There’s been a lot of music news reported in recent weeks, from a collaboration between Spotify and Facebook to compelling new discovery apps including Radio Spotter from mSpot Music to emerging cloud-based services from the likes of Google, Amazon and Apple. We’ve also been watching the direction of services such as Pandora, Slacker, Rhapsody and Napster as digital music distribution continues to evolve. However, a new online service created by MP3.com founder Michael Robertson may change the way we consume radio.
Robertson’s DAR.fm (currently in beta) is a digital audio recorder for radio content, what David Pogue describes in his New York Times column as “free TiVo for radio.” According to the site’s FAQ page: “DAR.fm is a personal recorder which records radio stations and shows to be played back at the convenience of the listener. Similar to how a DVR (digital video recorder) works with television DAR is a DVR for your radio.”
Currently, there is no charge for the basic service, but that may change in the future based on potential restrictions or data storage space (advertising on the site is also reportedly in the works). Pogue explains that each user starts with 2GB, and completing an application at MP3Tunes.com provides a free upgrade to 10GB. According to the site: “DAR.fm gives you 2 GBs of storage to record your content. This is enough to store approximately 100 hours of material. However, it depends on whether the material you’re recording is talk or music — you may be able to store more or less. If you need more space you can purchase a Premium account with 20, 50, 100, or 200 GB of additional storage.”
What makes this service compelling, however, is that users can listen to an unlimited range of radio content anywhere, anytime: via computer, phone apps, Wi-Fi-connected radios, even the Roku set-top TV box. Listening to recordings from a phone is made possible by free apps based on the open music API (Airband for the iPhone, MP3tunes for Android, Locker Player for Windows Phone 7, and Music in Your Palm for WebOS). Users can even download individual songs that have been captured.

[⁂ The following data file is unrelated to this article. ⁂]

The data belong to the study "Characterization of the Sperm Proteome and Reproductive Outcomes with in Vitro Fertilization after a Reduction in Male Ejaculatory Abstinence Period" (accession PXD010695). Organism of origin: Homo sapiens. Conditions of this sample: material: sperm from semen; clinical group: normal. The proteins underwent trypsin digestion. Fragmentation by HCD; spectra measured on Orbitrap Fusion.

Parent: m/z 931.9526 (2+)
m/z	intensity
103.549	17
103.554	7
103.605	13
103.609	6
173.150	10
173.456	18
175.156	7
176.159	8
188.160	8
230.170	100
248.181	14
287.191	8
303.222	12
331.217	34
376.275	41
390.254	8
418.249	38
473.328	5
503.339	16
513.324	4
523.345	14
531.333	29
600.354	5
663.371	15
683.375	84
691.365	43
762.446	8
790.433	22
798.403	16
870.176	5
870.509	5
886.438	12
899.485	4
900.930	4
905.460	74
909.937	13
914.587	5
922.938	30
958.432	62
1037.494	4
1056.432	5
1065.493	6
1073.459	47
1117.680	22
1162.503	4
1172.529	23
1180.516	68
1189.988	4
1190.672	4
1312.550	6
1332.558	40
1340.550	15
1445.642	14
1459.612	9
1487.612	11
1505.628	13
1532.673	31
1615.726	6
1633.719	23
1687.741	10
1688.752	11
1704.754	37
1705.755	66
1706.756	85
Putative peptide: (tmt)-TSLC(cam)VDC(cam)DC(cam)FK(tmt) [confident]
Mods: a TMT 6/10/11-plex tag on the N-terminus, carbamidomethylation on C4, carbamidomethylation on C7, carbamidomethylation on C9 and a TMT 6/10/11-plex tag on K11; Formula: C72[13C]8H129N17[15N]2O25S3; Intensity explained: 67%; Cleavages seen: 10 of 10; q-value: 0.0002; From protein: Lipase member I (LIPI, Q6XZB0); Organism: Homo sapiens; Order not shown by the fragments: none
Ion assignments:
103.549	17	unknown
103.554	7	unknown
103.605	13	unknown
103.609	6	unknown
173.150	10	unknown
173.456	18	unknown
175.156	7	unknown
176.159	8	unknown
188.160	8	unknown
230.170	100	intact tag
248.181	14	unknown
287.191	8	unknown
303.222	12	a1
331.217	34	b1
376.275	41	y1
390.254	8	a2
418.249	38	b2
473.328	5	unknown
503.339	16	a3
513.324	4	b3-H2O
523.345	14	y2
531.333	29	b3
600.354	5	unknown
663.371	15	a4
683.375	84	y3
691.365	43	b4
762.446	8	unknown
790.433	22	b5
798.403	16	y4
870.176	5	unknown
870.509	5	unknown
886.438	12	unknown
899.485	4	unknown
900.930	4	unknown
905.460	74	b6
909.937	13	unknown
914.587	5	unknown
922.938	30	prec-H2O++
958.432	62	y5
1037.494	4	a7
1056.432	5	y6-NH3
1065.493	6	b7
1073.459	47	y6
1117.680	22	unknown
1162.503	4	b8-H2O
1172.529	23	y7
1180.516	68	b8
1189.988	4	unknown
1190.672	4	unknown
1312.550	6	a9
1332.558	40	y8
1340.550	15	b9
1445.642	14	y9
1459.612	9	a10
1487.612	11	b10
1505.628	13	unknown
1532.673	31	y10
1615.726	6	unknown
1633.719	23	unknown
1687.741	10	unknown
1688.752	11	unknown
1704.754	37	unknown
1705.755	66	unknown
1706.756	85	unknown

“It’s crazy cool, like a hybrid of iTunes and satellite radio,” writes Pogue.
If DAR.fm catches on, will it compete with cloud-based and subscription music services? If it works as flawlessly as Pogue describes, it may have a strong chance, although MP3Tunes has yet to share the limelight with other more notable cloud services. Pogue writes: “The person who created DAR.fm also runs a company called MP3Tunes.com. It’s an online storage locker for your music files, so that you can play them from any computer or phone, anywhere you go. (If this sounds familiar, it’s because Amazon introduced a nearly identical service last month, called Amazon Cloud Player. Google just opened a ‘cloud music locker’ service, too. Needless to say, the headlines about this ‘new’ kind of music service drives the MP3Tunes guy crazy; his site has been in operation for four years.)”
Related Grace Digital Audio press release: “Grace Digital DAR.fm Audio Recorder for Internet Radio Debuts” (5/19/11)
Related Radio World article: “DAR.fm Hopes to Shift the Paradigm” (4/15/11)
Related Radio World article (with video): “DAR.fm, Grace Radio Aim at a ‘Talk TiVo'” (5/18/11)
Related PC Mag article: “MSpot Adds ‘Radio’ Music Discovery to Online Music Locker: Hands On” (5/26/11)
Related TechCrunch article (from Disrupt conference): “Rexly’s Social Music Discovery App Is What Ping Should Have Been” (5/23/11)